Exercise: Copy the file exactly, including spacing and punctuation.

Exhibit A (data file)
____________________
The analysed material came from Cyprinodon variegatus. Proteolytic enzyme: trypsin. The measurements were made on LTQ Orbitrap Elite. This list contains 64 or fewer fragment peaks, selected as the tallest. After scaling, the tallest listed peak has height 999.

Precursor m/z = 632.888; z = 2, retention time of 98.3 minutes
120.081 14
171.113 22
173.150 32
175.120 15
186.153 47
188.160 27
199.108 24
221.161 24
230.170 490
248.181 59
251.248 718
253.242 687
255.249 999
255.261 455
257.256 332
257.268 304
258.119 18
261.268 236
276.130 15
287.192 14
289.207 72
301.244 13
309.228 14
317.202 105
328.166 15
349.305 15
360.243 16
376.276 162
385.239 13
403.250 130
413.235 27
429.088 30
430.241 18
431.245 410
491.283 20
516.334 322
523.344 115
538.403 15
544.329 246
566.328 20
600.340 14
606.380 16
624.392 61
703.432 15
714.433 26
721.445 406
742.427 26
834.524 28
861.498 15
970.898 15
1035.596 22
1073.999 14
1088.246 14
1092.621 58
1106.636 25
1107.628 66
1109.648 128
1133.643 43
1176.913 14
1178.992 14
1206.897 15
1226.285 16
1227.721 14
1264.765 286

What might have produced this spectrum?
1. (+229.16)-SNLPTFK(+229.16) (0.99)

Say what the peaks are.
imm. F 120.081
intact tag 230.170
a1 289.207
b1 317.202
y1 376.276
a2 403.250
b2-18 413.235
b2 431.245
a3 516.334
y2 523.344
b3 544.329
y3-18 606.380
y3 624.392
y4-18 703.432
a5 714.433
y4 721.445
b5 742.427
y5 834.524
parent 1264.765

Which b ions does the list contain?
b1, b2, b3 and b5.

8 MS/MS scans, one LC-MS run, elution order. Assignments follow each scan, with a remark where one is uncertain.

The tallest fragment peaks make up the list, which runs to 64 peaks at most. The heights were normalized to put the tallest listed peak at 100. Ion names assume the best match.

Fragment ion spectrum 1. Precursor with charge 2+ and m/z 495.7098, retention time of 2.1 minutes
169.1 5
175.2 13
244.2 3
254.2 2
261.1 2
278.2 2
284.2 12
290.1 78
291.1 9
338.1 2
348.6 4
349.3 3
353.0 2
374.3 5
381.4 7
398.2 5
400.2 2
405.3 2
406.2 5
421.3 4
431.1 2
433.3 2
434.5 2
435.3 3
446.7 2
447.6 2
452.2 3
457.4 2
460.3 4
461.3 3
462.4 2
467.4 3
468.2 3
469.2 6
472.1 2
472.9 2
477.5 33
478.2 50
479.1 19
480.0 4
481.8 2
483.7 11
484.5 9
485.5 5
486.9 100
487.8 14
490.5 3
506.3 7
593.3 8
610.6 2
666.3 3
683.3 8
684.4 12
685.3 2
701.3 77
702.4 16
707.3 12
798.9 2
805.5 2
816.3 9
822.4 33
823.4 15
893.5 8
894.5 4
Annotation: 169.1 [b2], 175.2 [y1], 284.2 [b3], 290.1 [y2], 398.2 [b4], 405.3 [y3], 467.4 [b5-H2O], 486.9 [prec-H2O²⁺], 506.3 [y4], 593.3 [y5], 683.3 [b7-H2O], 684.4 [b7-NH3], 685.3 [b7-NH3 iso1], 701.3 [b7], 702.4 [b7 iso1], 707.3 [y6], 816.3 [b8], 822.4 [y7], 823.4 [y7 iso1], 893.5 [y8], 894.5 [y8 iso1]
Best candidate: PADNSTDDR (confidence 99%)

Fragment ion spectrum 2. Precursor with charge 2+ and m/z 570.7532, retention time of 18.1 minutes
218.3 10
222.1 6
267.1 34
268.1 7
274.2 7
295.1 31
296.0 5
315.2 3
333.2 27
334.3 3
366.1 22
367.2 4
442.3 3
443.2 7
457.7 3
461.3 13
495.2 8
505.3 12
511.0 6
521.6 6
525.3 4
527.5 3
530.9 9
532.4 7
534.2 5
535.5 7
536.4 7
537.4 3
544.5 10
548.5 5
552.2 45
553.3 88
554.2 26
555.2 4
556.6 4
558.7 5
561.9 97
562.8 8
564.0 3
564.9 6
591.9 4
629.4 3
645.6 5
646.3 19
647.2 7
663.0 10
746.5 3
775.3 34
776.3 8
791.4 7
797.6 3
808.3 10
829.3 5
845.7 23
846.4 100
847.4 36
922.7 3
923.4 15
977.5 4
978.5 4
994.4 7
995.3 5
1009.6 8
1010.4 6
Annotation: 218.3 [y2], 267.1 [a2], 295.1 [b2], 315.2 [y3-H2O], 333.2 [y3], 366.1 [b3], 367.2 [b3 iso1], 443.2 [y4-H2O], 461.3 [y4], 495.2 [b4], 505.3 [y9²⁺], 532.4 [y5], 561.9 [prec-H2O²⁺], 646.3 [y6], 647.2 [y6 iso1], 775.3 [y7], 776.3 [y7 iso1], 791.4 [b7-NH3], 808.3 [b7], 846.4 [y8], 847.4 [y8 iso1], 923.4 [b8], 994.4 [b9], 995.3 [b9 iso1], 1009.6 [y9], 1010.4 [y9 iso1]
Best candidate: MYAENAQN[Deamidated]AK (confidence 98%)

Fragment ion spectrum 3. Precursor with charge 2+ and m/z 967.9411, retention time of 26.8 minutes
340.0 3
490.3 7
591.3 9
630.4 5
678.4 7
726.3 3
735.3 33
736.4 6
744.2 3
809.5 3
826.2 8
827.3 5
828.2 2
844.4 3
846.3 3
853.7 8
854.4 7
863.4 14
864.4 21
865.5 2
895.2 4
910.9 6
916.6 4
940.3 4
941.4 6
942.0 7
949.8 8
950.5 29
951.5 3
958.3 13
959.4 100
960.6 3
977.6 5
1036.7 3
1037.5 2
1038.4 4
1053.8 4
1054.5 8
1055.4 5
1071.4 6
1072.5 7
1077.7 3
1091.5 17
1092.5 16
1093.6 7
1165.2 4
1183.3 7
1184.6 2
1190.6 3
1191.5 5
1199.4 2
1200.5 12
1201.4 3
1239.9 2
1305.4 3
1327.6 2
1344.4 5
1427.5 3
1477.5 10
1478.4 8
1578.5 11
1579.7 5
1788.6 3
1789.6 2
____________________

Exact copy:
The analysed material came from Cyprinodon variegatus. Proteolytic enzyme: trypsin. The measurements were made on LTQ Orbitrap Elite. This list contains 64 or fewer fragment peaks, selected as the tallest. After scaling, the tallest listed peak has height 999.

Precursor m/z = 632.888; z = 2, retention time of 98.3 minutes
120.081 14
171.113 22
173.150 32
175.120 15
186.153 47
188.160 27
199.108 24
221.161 24
230.170 490
248.181 59
251.248 718
253.242 687
255.249 999
255.261 455
257.256 332
257.268 304
258.119 18
261.268 236
276.130 15
287.192 14
289.207 72
301.244 13
309.228 14
317.202 105
328.166 15
349.305 15
360.243 16
376.276 162
385.239 13
403.250 130
413.235 27
429.088 30
430.241 18
431.245 410
491.283 20
516.334 322
523.344 115
538.403 15
544.329 246
566.328 20
600.340 14
606.380 16
624.392 61
703.432 15
714.433 26
721.445 406
742.427 26
834.524 28
861.498 15
970.898 15
1035.596 22
1073.999 14
1088.246 14
1092.621 58
1106.636 25
1107.628 66
1109.648 128
1133.643 43
1176.913 14
1178.992 14
1206.897 15
1226.285 16
1227.721 14
1264.765 286

What might have produced this spectrum?
1. (+229.16)-SNLPTFK(+229.16) (0.99)

Say what the peaks are.
imm. F 120.081
intact tag 230.170
a1 289.207
b1 317.202
y1 376.276
a2 403.250
b2-18 413.235
b2 431.245
a3 516.334
y2 523.344
b3 544.329
y3-18 606.380
y3 624.392
y4-18 703.432
a5 714.433
y4 721.445
b5 742.427
y5 834.524
parent 1264.765

Which b ions does the list contain?
b1, b2, b3 and b5.

8 MS/MS scans, one LC-MS run, elution order. Assignments follow each scan, with a remark where one is uncertain.

The tallest fragment peaks make up the list, which runs to 64 peaks at most. The heights were normalized to put the tallest listed peak at 100. Ion names assume the best match.

Fragment ion spectrum 1. Precursor with charge 2+ and m/z 495.7098, retention time of 2.1 minutes
169.1 5
175.2 13
244.2 3
254.2 2
261.1 2
278.2 2
284.2 12
290.1 78
291.1 9
338.1 2
348.6 4
349.3 3
353.0 2
374.3 5
381.4 7
398.2 5
400.2 2
405.3 2
406.2 5
421.3 4
431.1 2
433.3 2
434.5 2
435.3 3
446.7 2
447.6 2
452.2 3
457.4 2
460.3 4
461.3 3
462.4 2
467.4 3
468.2 3
469.2 6
472.1 2
472.9 2
477.5 33
478.2 50
479.1 19
480.0 4
481.8 2
483.7 11
484.5 9
485.5 5
486.9 100
487.8 14
490.5 3
506.3 7
593.3 8
610.6 2
666.3 3
683.3 8
684.4 12
685.3 2
701.3 77
702.4 16
707.3 12
798.9 2
805.5 2
816.3 9
822.4 33
823.4 15
893.5 8
894.5 4
Annotation: 169.1 [b2], 175.2 [y1], 284.2 [b3], 290.1 [y2], 398.2 [b4], 405.3 [y3], 467.4 [b5-H2O], 486.9 [prec-H2O²⁺], 506.3 [y4], 593.3 [y5], 683.3 [b7-H2O], 684.4 [b7-NH3], 685.3 [b7-NH3 iso1], 701.3 [b7], 702.4 [b7 iso1], 707.3 [y6], 816.3 [b8], 822.4 [y7], 823.4 [y7 iso1], 893.5 [y8], 894.5 [y8 iso1]
Best candidate: PADNSTDDR (confidence 99%)

Fragment ion spectrum 2. Precursor with charge 2+ and m/z 570.7532, retention time of 18.1 minutes
218.3 10
222.1 6
267.1 34
268.1 7
274.2 7
295.1 31
296.0 5
315.2 3
333.2 27
334.3 3
366.1 22
367.2 4
442.3 3
443.2 7
457.7 3
461.3 13
495.2 8
505.3 12
511.0 6
521.6 6
525.3 4
527.5 3
530.9 9
532.4 7
534.2 5
535.5 7
536.4 7
537.4 3
544.5 10
548.5 5
552.2 45
553.3 88
554.2 26
555.2 4
556.6 4
558.7 5
561.9 97
562.8 8
564.0 3
564.9 6
591.9 4
629.4 3
645.6 5
646.3 19
647.2 7
663.0 10
746.5 3
775.3 34
776.3 8
791.4 7
797.6 3
808.3 10
829.3 5
845.7 23
846.4 100
847.4 36
922.7 3
923.4 15
977.5 4
978.5 4
994.4 7
995.3 5
1009.6 8
1010.4 6
Annotation: 218.3 [y2], 267.1 [a2], 295.1 [b2], 315.2 [y3-H2O], 333.2 [y3], 366.1 [b3], 367.2 [b3 iso1], 443.2 [y4-H2O], 461.3 [y4], 495.2 [b4], 505.3 [y9²⁺], 532.4 [y5], 561.9 [prec-H2O²⁺], 646.3 [y6], 647.2 [y6 iso1], 775.3 [y7], 776.3 [y7 iso1], 791.4 [b7-NH3], 808.3 [b7], 846.4 [y8], 847.4 [y8 iso1], 923.4 [b8], 994.4 [b9], 995.3 [b9 iso1], 1009.6 [y9], 1010.4 [y9 iso1]
Best candidate: MYAENAQN[Deamidated]AK (confidence 98%)

Fragment ion spectrum 3. Precursor with charge 2+ and m/z 967.9411, retention time of 26.8 minutes
340.0 3
490.3 7
591.3 9
630.4 5
678.4 7
726.3 3
735.3 33
736.4 6
744.2 3
809.5 3
826.2 8
827.3 5
828.2 2
844.4 3
846.3 3
853.7 8
854.4 7
863.4 14
864.4 21
865.5 2
895.2 4
910.9 6
916.6 4
940.3 4
941.4 6
942.0 7
949.8 8
950.5 29
951.5 3
958.3 13
959.4 100
960.6 3
977.6 5
1036.7 3
1037.5 2
1038.4 4
1053.8 4
1054.5 8
1055.4 5
1071.4 6
1072.5 7
1077.7 3
1091.5 17
1092.5 16
1093.6 7
1165.2 4
1183.3 7
1184.6 2
1190.6 3
1191.5 5
1199.4 2
1200.5 12
1201.4 3
1239.9 2
1305.4 3
1327.6 2
1344.4 5
1427.5 3
1477.5 10
1478.4 8
1578.5 11
1579.7 5
1788.6 3
1789.6 2